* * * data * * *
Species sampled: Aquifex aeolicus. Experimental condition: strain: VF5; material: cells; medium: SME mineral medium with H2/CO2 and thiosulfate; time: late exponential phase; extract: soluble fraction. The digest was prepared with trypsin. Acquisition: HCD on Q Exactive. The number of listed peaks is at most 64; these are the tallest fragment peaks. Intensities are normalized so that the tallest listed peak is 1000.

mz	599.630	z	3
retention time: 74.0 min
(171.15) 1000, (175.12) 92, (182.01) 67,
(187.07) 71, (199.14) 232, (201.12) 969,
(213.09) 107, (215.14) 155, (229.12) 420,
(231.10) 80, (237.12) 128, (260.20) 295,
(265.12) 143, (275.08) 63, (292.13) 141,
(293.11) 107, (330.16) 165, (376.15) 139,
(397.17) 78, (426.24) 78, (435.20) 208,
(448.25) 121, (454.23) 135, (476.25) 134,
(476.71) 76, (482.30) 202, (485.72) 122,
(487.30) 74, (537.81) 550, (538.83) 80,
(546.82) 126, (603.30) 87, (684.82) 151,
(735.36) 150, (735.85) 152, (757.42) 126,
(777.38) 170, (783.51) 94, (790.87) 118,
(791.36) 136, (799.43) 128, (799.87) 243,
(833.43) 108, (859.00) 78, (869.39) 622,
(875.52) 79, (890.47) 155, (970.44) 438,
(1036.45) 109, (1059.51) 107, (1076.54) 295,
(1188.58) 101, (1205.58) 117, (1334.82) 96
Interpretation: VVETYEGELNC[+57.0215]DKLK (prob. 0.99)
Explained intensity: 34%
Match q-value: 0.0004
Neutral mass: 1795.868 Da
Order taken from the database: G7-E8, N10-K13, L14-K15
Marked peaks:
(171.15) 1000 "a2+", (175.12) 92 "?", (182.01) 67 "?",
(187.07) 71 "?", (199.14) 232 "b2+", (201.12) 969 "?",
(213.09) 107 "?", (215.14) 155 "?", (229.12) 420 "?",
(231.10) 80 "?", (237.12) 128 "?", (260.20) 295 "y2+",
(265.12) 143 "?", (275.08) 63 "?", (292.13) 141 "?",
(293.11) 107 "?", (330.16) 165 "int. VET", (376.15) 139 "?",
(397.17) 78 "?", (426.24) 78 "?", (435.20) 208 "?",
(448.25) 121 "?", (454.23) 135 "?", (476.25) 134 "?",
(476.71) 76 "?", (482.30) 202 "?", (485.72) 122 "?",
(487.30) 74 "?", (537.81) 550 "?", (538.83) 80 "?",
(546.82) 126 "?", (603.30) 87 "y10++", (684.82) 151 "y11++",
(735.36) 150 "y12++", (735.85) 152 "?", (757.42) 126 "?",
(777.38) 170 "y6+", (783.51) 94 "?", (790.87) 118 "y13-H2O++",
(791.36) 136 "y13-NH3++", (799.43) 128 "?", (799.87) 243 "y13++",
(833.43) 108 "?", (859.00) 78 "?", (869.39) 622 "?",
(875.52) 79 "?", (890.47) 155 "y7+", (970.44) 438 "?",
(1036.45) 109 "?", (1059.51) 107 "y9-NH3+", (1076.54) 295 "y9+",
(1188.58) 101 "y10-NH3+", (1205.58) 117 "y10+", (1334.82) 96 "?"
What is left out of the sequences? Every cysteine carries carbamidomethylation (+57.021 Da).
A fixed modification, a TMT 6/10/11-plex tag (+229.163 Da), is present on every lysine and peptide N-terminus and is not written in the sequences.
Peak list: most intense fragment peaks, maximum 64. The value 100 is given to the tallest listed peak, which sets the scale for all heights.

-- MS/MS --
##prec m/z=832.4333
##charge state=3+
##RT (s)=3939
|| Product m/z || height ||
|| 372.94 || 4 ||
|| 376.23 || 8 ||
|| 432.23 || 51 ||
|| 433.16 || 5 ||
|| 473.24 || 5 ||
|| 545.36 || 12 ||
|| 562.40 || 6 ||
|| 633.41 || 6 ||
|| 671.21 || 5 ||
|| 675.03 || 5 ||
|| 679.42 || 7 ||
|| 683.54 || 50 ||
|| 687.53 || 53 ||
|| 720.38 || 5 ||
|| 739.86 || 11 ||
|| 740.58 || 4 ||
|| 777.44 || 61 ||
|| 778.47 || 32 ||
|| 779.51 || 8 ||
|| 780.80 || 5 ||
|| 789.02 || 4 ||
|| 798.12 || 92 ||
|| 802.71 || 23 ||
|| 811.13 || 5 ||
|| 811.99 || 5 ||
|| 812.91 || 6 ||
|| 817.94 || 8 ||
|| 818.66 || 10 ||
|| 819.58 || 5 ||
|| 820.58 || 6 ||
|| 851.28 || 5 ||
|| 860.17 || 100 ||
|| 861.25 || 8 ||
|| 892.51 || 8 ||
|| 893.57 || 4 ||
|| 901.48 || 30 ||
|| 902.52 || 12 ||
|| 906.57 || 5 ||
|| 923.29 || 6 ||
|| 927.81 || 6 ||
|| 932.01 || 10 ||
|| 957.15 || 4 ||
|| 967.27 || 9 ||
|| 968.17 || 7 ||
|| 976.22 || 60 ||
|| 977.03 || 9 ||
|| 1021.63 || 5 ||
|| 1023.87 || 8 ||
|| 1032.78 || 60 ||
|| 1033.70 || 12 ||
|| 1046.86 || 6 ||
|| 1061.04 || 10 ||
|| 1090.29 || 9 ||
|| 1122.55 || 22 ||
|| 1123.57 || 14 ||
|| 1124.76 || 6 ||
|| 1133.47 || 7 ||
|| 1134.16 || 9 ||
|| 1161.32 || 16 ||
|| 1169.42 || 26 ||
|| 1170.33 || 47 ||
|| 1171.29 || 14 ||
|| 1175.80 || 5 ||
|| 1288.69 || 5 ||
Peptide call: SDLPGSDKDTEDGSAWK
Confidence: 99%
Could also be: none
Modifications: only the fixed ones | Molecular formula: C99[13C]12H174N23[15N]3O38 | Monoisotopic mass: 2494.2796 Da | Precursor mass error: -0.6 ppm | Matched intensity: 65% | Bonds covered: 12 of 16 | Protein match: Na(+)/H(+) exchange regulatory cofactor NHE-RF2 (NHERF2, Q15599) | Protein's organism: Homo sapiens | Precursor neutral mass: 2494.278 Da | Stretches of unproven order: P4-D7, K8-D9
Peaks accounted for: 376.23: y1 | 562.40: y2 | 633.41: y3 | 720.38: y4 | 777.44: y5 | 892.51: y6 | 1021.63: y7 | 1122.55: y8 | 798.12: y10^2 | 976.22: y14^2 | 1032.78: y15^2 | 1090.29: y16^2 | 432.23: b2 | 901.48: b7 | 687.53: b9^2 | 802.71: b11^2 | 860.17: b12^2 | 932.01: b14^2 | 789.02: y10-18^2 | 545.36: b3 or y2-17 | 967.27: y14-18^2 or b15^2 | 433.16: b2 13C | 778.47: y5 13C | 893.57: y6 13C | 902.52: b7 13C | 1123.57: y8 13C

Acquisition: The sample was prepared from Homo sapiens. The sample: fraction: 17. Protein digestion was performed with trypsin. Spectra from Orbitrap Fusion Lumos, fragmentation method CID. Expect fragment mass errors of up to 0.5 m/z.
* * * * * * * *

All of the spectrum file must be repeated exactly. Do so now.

Species sampled: Aquifex aeolicus. Experimental condition: strain: VF5; material: cells; medium: SME mineral medium with H2/CO2 and thiosulfate; time: late exponential phase; extract: soluble fraction. The digest was prepared with trypsin. Acquisition: HCD on Q Exactive. The number of listed peaks is at most 64; these are the tallest fragment peaks. Intensities are normalized so that the tallest listed peak is 1000.

mz	599.630	z	3
retention time: 74.0 min
(171.15) 1000, (175.12) 92, (182.01) 67,
(187.07) 71, (199.14) 232, (201.12) 969,
(213.09) 107, (215.14) 155, (229.12) 420,
(231.10) 80, (237.12) 128, (260.20) 295,
(265.12) 143, (275.08) 63, (292.13) 141,
(293.11) 107, (330.16) 165, (376.15) 139,
(397.17) 78, (426.24) 78, (435.20) 208,
(448.25) 121, (454.23) 135, (476.25) 134,
(476.71) 76, (482.30) 202, (485.72) 122,
(487.30) 74, (537.81) 550, (538.83) 80,
(546.82) 126, (603.30) 87, (684.82) 151,
(735.36) 150, (735.85) 152, (757.42) 126,
(777.38) 170, (783.51) 94, (790.87) 118,
(791.36) 136, (799.43) 128, (799.87) 243,
(833.43) 108, (859.00) 78, (869.39) 622,
(875.52) 79, (890.47) 155, (970.44) 438,
(1036.45) 109, (1059.51) 107, (1076.54) 295,
(1188.58) 101, (1205.58) 117, (1334.82) 96
Interpretation: VVETYEGELNC[+57.0215]DKLK (prob. 0.99)
Explained intensity: 34%
Match q-value: 0.0004
Neutral mass: 1795.868 Da
Order taken from the database: G7-E8, N10-K13, L14-K15
Marked peaks:
(171.15) 1000 "a2+", (175.12) 92 "?", (182.01) 67 "?",
(187.07) 71 "?", (199.14) 232 "b2+", (201.12) 969 "?",
(213.09) 107 "?", (215.14) 155 "?", (229.12) 420 "?",
(231.10) 80 "?", (237.12) 128 "?", (260.20) 295 "y2+",
(265.12) 143 "?", (275.08) 63 "?", (292.13) 141 "?",
(293.11) 107 "?", (330.16) 165 "int. VET", (376.15) 139 "?",
(397.17) 78 "?", (426.24) 78 "?", (435.20) 208 "?",
(448.25) 121 "?", (454.23) 135 "?", (476.25) 134 "?",
(476.71) 76 "?", (482.30) 202 "?", (485.72) 122 "?",
(487.30) 74 "?", (537.81) 550 "?", (538.83) 80 "?",
(546.82) 126 "?", (603.30) 87 "y10++", (684.82) 151 "y11++",
(735.36) 150 "y12++", (735.85) 152 "?", (757.42) 126 "?",
(777.38) 170 "y6+", (783.51) 94 "?", (790.87) 118 "y13-H2O++",
(791.36) 136 "y13-NH3++", (799.43) 128 "?", (799.87) 243 "y13++",
(833.43) 108 "?", (859.00) 78 "?", (869.39) 622 "?",
(875.52) 79 "?", (890.47) 155 "y7+", (970.44) 438 "?",
(1036.45) 109 "?", (1059.51) 107 "y9-NH3+", (1076.54) 295 "y9+",
(1188.58) 101 "y10-NH3+", (1205.58) 117 "y10+", (1334.82) 96 "?"
What is left out of the sequences? Every cysteine carries carbamidomethylation (+57.021 Da).
A fixed modification, a TMT 6/10/11-plex tag (+229.163 Da), is present on every lysine and peptide N-terminus and is not written in the sequences.
Peak list: most intense fragment peaks, maximum 64. The value 100 is given to the tallest listed peak, which sets the scale for all heights.

-- MS/MS --
##prec m/z=832.4333
##charge state=3+
##RT (s)=3939
|| Product m/z || height ||
|| 372.94 || 4 ||
|| 376.23 || 8 ||
|| 432.23 || 51 ||
|| 433.16 || 5 ||
|| 473.24 || 5 ||
|| 545.36 || 12 ||
|| 562.40 || 6 ||
|| 633.41 || 6 ||
|| 671.21 || 5 ||
|| 675.03 || 5 ||
|| 679.42 || 7 ||
|| 683.54 || 50 ||
|| 687.53 || 53 ||
|| 720.38 || 5 ||
|| 739.86 || 11 ||
|| 740.58 || 4 ||
|| 777.44 || 61 ||
|| 778.47 || 32 ||
|| 779.51 || 8 ||
|| 780.80 || 5 ||
|| 789.02 || 4 ||
|| 798.12 || 92 ||
|| 802.71 || 23 ||
|| 811.13 || 5 ||
|| 811.99 || 5 ||
|| 812.91 || 6 ||
|| 817.94 || 8 ||
|| 818.66 || 10 ||
|| 819.58 || 5 ||
|| 820.58 || 6 ||
|| 851.28 || 5 ||
|| 860.17 || 100 ||
|| 861.25 || 8 ||
|| 892.51 || 8 ||
|| 893.57 || 4 ||
|| 901.48 || 30 ||
|| 902.52 || 12 ||
|| 906.57 || 5 ||
|| 923.29 || 6 ||
|| 927.81 || 6 ||
|| 932.01 || 10 ||
|| 957.15 || 4 ||
|| 967.27 || 9 ||
|| 968.17 || 7 ||
|| 976.22 || 60 ||
|| 977.03 || 9 ||
|| 1021.63 || 5 ||
|| 1023.87 || 8 ||
|| 1032.78 || 60 ||
|| 1033.70 || 12 ||
|| 1046.86 || 6 ||
|| 1061.04 || 10 ||
|| 1090.29 || 9 ||
|| 1122.55 || 22 ||
|| 1123.57 || 14 ||
|| 1124.76 || 6 ||
|| 1133.47 || 7 ||
|| 1134.16 || 9 ||
|| 1161.32 || 16 ||
|| 1169.42 || 26 ||
|| 1170.33 || 47 ||
|| 1171.29 || 14 ||
|| 1175.80 || 5 ||
|| 1288.69 || 5 ||
Peptide call: SDLPGSDKDTEDGSAWK
Confidence: 99%
Could also be: none
Modifications: only the fixed ones | Molecular formula: C99[13C]12H174N23[15N]3O38 | Monoisotopic mass: 2494.2796 Da | Precursor mass error: -0.6 ppm | Matched intensity: 65% | Bonds covered: 12 of 16 | Protein match: Na(+)/H(+) exchange regulatory cofactor NHE-RF2 (NHERF2, Q15599) | Protein's organism: Homo sapiens | Precursor neutral mass: 2494.278 Da | Stretches of unproven order: P4-D7, K8-D9
Peaks accounted for: 376.23: y1 | 562.40: y2 | 633.41: y3 | 720.38: y4 | 777.44: y5 | 892.51: y6 | 1021.63: y7 | 1122.55: y8 | 798.12: y10^2 | 976.22: y14^2 | 1032.78: y15^2 | 1090.29: y16^2 | 432.23: b2 | 901.48: b7 | 687.53: b9^2 | 802.71: b11^2 | 860.17: b12^2 | 932.01: b14^2 | 789.02: y10-18^2 | 545.36: b3 or y2-17 | 967.27: y14-18^2 or b15^2 | 433.16: b2 13C | 778.47: y5 13C | 893.57: y6 13C | 902.52: b7 13C | 1123.57: y8 13C

Acquisition: The sample was prepared from Homo sapiens. The sample: fraction: 17. Protein digestion was performed with trypsin. Spectra from Orbitrap Fusion Lumos, fragmentation method CID. Expect fragment mass errors of up to 0.5 m/z.